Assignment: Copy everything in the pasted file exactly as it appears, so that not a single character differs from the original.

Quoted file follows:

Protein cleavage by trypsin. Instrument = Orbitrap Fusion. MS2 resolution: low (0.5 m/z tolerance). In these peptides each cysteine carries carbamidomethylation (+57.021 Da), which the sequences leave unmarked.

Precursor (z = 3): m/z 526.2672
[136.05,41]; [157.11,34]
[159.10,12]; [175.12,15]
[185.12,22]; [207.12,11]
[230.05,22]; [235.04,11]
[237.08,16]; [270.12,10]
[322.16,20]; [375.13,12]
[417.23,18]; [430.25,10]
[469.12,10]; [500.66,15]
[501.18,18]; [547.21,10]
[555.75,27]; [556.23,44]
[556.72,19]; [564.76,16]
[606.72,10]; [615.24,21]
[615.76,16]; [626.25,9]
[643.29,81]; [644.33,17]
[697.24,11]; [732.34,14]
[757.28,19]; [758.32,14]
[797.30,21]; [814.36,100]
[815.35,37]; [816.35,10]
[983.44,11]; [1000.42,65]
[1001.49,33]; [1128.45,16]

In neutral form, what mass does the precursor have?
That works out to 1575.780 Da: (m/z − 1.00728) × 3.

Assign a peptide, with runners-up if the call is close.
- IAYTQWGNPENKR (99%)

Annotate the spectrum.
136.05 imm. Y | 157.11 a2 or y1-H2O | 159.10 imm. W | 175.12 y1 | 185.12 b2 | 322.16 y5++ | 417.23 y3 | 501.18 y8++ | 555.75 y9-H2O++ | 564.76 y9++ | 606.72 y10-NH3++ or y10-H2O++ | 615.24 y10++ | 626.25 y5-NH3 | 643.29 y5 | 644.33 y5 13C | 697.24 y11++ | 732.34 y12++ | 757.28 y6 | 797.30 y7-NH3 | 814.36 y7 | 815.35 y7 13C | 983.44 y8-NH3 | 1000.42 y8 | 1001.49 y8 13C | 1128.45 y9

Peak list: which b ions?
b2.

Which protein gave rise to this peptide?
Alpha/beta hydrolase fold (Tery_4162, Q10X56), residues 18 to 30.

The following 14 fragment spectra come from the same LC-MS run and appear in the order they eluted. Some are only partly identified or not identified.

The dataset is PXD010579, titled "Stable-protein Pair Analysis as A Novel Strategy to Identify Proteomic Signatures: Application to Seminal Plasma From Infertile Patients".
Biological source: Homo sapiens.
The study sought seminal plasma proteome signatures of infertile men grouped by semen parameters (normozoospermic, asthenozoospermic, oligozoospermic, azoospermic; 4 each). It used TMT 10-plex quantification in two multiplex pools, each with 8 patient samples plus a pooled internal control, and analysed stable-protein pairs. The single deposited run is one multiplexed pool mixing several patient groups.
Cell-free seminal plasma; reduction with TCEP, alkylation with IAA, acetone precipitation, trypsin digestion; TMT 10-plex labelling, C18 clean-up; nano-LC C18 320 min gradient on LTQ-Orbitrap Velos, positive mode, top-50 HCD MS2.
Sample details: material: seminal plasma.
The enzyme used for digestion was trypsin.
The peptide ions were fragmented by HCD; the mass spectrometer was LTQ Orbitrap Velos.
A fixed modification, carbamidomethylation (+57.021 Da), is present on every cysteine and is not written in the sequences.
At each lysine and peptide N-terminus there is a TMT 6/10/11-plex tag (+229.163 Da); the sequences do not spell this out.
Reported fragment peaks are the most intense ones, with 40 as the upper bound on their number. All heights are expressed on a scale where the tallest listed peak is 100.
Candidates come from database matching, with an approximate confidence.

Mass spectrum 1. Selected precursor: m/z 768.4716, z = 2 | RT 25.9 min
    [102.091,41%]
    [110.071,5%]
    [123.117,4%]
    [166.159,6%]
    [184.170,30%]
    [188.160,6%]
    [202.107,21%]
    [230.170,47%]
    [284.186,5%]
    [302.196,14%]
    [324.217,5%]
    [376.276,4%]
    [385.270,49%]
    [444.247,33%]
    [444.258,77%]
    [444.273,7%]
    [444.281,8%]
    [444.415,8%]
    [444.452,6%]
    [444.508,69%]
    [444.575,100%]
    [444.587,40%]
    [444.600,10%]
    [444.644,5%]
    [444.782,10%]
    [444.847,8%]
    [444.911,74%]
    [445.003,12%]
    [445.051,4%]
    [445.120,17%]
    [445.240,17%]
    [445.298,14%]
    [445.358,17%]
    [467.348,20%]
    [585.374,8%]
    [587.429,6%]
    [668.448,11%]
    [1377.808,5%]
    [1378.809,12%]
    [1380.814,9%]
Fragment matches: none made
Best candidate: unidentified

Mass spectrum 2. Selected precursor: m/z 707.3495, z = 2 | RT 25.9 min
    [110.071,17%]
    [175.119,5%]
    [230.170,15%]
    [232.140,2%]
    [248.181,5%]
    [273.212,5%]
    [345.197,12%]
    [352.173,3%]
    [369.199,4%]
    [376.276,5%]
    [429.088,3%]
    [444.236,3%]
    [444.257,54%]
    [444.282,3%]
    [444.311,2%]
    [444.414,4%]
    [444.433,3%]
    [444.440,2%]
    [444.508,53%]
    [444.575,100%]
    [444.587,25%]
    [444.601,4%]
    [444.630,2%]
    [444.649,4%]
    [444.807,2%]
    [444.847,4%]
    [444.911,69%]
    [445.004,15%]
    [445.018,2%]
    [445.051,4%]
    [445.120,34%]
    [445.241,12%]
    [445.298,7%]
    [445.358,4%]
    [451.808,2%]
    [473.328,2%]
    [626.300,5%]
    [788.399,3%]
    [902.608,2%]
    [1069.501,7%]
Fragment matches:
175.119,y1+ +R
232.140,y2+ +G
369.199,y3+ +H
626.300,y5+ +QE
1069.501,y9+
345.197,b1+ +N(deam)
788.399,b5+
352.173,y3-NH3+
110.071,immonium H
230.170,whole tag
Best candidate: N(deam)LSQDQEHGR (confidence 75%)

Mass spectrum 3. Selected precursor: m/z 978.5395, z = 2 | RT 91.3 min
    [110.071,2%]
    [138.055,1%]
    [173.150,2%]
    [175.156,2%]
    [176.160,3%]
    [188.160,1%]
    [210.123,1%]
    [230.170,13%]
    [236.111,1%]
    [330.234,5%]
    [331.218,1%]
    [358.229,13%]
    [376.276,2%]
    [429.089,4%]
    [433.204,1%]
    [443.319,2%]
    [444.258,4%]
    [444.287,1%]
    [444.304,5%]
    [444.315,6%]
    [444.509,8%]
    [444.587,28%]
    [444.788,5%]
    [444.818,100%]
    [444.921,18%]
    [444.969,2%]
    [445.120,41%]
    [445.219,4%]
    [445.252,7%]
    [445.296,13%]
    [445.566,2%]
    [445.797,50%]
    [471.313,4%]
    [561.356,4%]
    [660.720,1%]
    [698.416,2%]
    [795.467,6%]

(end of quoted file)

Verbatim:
Protein cleavage by trypsin. Instrument = Orbitrap Fusion. MS2 resolution: low (0.5 m/z tolerance). In these peptides each cysteine carries carbamidomethylation (+57.021 Da), which the sequences leave unmarked.

Precursor (z = 3): m/z 526.2672
[136.05,41]; [157.11,34]
[159.10,12]; [175.12,15]
[185.12,22]; [207.12,11]
[230.05,22]; [235.04,11]
[237.08,16]; [270.12,10]
[322.16,20]; [375.13,12]
[417.23,18]; [430.25,10]
[469.12,10]; [500.66,15]
[501.18,18]; [547.21,10]
[555.75,27]; [556.23,44]
[556.72,19]; [564.76,16]
[606.72,10]; [615.24,21]
[615.76,16]; [626.25,9]
[643.29,81]; [644.33,17]
[697.24,11]; [732.34,14]
[757.28,19]; [758.32,14]
[797.30,21]; [814.36,100]
[815.35,37]; [816.35,10]
[983.44,11]; [1000.42,65]
[1001.49,33]; [1128.45,16]

In neutral form, what mass does the precursor have?
That works out to 1575.780 Da: (m/z − 1.00728) × 3.

Assign a peptide, with runners-up if the call is close.
- IAYTQWGNPENKR (99%)

Annotate the spectrum.
136.05 imm. Y | 157.11 a2 or y1-H2O | 159.10 imm. W | 175.12 y1 | 185.12 b2 | 322.16 y5++ | 417.23 y3 | 501.18 y8++ | 555.75 y9-H2O++ | 564.76 y9++ | 606.72 y10-NH3++ or y10-H2O++ | 615.24 y10++ | 626.25 y5-NH3 | 643.29 y5 | 644.33 y5 13C | 697.24 y11++ | 732.34 y12++ | 757.28 y6 | 797.30 y7-NH3 | 814.36 y7 | 815.35 y7 13C | 983.44 y8-NH3 | 1000.42 y8 | 1001.49 y8 13C | 1128.45 y9

Peak list: which b ions?
b2.

Which protein gave rise to this peptide?
Alpha/beta hydrolase fold (Tery_4162, Q10X56), residues 18 to 30.

The following 14 fragment spectra come from the same LC-MS run and appear in the order they eluted. Some are only partly identified or not identified.

The dataset is PXD010579, titled "Stable-protein Pair Analysis as A Novel Strategy to Identify Proteomic Signatures: Application to Seminal Plasma From Infertile Patients".
Biological source: Homo sapiens.
The study sought seminal plasma proteome signatures of infertile men grouped by semen parameters (normozoospermic, asthenozoospermic, oligozoospermic, azoospermic; 4 each). It used TMT 10-plex quantification in two multiplex pools, each with 8 patient samples plus a pooled internal control, and analysed stable-protein pairs. The single deposited run is one multiplexed pool mixing several patient groups.
Cell-free seminal plasma; reduction with TCEP, alkylation with IAA, acetone precipitation, trypsin digestion; TMT 10-plex labelling, C18 clean-up; nano-LC C18 320 min gradient on LTQ-Orbitrap Velos, positive mode, top-50 HCD MS2.
Sample details: material: seminal plasma.
The enzyme used for digestion was trypsin.
The peptide ions were fragmented by HCD; the mass spectrometer was LTQ Orbitrap Velos.
A fixed modification, carbamidomethylation (+57.021 Da), is present on every cysteine and is not written in the sequences.
At each lysine and peptide N-terminus there is a TMT 6/10/11-plex tag (+229.163 Da); the sequences do not spell this out.
Reported fragment peaks are the most intense ones, with 40 as the upper bound on their number. All heights are expressed on a scale where the tallest listed peak is 100.
Candidates come from database matching, with an approximate confidence.

Mass spectrum 1. Selected precursor: m/z 768.4716, z = 2 | RT 25.9 min
    [102.091,41%]
    [110.071,5%]
    [123.117,4%]
    [166.159,6%]
    [184.170,30%]
    [188.160,6%]
    [202.107,21%]
    [230.170,47%]
    [284.186,5%]
    [302.196,14%]
    [324.217,5%]
    [376.276,4%]
    [385.270,49%]
    [444.247,33%]
    [444.258,77%]
    [444.273,7%]
    [444.281,8%]
    [444.415,8%]
    [444.452,6%]
    [444.508,69%]
    [444.575,100%]
    [444.587,40%]
    [444.600,10%]
    [444.644,5%]
    [444.782,10%]
    [444.847,8%]
    [444.911,74%]
    [445.003,12%]
    [445.051,4%]
    [445.120,17%]
    [445.240,17%]
    [445.298,14%]
    [445.358,17%]
    [467.348,20%]
    [585.374,8%]
    [587.429,6%]
    [668.448,11%]
    [1377.808,5%]
    [1378.809,12%]
    [1380.814,9%]
Fragment matches: none made
Best candidate: unidentified

Mass spectrum 2. Selected precursor: m/z 707.3495, z = 2 | RT 25.9 min
    [110.071,17%]
    [175.119,5%]
    [230.170,15%]
    [232.140,2%]
    [248.181,5%]
    [273.212,5%]
    [345.197,12%]
    [352.173,3%]
    [369.199,4%]
    [376.276,5%]
    [429.088,3%]
    [444.236,3%]
    [444.257,54%]
    [444.282,3%]
    [444.311,2%]
    [444.414,4%]
    [444.433,3%]
    [444.440,2%]
    [444.508,53%]
    [444.575,100%]
    [444.587,25%]
    [444.601,4%]
    [444.630,2%]
    [444.649,4%]
    [444.807,2%]
    [444.847,4%]
    [444.911,69%]
    [445.004,15%]
    [445.018,2%]
    [445.051,4%]
    [445.120,34%]
    [445.241,12%]
    [445.298,7%]
    [445.358,4%]
    [451.808,2%]
    [473.328,2%]
    [626.300,5%]
    [788.399,3%]
    [902.608,2%]
    [1069.501,7%]
Fragment matches:
175.119,y1+ +R
232.140,y2+ +G
369.199,y3+ +H
626.300,y5+ +QE
1069.501,y9+
345.197,b1+ +N(deam)
788.399,b5+
352.173,y3-NH3+
110.071,immonium H
230.170,whole tag
Best candidate: N(deam)LSQDQEHGR (confidence 75%)

Mass spectrum 3. Selected precursor: m/z 978.5395, z = 2 | RT 91.3 min
    [110.071,2%]
    [138.055,1%]
    [173.150,2%]
    [175.156,2%]
    [176.160,3%]
    [188.160,1%]
    [210.123,1%]
    [230.170,13%]
    [236.111,1%]
    [330.234,5%]
    [331.218,1%]
    [358.229,13%]
    [376.276,2%]
    [429.089,4%]
    [433.204,1%]
    [443.319,2%]
    [444.258,4%]
    [444.287,1%]
    [444.304,5%]
    [444.315,6%]
    [444.509,8%]
    [444.587,28%]
    [444.788,5%]
    [444.818,100%]
    [444.921,18%]
    [444.969,2%]
    [445.120,41%]
    [445.219,4%]
    [445.252,7%]
    [445.296,13%]
    [445.566,2%]
    [445.797,50%]
    [471.313,4%]
    [561.356,4%]
    [660.720,1%]
    [698.416,2%]
    [795.467,6%]